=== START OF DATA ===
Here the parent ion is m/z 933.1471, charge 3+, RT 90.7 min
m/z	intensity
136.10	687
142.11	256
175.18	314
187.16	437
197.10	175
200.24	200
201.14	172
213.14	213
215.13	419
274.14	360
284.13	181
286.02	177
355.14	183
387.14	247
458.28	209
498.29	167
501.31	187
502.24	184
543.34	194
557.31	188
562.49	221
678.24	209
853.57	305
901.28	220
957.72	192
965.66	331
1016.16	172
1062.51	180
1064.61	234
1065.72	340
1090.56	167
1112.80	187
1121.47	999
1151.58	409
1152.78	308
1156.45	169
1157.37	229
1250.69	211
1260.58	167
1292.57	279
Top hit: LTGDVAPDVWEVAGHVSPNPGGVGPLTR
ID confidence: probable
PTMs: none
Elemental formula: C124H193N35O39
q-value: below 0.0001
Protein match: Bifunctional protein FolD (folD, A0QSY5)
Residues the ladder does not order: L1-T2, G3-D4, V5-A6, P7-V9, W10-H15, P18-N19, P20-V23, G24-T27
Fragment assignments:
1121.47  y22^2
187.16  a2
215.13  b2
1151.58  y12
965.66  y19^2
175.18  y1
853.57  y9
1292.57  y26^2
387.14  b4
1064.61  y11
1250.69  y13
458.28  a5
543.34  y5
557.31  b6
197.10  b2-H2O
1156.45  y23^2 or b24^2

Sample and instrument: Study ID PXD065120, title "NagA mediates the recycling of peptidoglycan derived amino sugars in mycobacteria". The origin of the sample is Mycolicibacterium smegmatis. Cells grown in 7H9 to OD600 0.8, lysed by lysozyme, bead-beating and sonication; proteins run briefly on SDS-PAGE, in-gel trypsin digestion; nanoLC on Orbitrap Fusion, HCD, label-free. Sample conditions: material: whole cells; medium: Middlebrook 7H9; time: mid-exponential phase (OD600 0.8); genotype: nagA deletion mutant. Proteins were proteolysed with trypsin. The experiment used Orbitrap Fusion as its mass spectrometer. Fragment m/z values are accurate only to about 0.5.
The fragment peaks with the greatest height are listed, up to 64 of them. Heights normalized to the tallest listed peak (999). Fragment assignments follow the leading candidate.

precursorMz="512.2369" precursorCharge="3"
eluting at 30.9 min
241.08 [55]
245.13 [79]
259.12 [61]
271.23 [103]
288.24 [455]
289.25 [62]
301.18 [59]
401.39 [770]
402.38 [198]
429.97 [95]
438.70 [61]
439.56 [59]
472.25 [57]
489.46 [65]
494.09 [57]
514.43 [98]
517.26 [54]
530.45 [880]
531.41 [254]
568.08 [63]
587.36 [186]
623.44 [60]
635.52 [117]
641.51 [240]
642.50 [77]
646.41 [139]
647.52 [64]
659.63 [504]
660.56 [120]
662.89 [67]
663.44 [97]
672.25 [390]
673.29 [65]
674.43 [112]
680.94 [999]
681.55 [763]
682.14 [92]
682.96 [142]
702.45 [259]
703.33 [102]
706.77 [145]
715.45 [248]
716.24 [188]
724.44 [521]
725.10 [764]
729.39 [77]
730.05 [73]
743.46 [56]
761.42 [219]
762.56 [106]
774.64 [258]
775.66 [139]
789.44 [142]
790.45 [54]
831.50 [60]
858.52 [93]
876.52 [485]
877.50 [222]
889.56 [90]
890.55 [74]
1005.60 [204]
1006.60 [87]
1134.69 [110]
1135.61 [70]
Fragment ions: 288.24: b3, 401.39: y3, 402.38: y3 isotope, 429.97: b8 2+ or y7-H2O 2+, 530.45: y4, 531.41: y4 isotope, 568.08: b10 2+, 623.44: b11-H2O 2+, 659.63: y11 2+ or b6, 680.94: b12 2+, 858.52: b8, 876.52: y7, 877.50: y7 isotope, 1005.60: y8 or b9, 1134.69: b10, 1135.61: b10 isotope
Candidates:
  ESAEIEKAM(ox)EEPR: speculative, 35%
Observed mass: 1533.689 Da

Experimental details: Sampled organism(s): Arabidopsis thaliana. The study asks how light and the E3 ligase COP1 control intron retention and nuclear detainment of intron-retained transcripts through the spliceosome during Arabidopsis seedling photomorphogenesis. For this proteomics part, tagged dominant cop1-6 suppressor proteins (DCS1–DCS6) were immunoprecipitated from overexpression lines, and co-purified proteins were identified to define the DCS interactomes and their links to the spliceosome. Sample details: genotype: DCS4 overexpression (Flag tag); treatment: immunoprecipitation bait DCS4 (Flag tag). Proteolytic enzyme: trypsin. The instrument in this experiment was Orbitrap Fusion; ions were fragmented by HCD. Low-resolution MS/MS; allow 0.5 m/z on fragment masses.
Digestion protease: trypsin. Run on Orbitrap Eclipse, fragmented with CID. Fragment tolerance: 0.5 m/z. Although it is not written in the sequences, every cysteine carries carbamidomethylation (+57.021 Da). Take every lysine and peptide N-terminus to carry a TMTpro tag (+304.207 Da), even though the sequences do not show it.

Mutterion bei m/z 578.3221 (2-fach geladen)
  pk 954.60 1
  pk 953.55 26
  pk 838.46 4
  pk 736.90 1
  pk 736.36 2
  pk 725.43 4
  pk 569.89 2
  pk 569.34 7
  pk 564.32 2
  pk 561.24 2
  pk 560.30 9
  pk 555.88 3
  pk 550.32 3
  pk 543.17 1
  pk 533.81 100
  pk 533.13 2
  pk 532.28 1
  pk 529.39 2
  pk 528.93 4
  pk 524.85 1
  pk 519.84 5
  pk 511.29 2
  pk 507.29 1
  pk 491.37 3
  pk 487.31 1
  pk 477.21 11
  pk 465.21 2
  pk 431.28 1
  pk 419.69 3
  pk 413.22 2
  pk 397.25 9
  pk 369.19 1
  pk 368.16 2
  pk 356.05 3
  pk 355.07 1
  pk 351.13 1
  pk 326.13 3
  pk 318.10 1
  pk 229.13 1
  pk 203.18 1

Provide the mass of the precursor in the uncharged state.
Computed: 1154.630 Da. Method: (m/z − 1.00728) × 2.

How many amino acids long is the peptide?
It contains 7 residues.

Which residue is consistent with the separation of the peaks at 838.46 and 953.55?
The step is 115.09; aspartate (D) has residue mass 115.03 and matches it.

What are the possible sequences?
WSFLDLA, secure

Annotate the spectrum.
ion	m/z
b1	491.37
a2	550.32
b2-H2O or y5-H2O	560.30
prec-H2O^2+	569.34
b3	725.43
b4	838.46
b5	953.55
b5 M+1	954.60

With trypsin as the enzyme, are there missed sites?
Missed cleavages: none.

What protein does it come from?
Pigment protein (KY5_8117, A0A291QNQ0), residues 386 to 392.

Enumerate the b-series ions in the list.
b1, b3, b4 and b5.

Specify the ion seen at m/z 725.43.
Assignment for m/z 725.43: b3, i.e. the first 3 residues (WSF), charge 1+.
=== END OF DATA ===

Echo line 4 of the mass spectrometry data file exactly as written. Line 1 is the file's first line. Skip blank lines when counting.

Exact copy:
142.11	256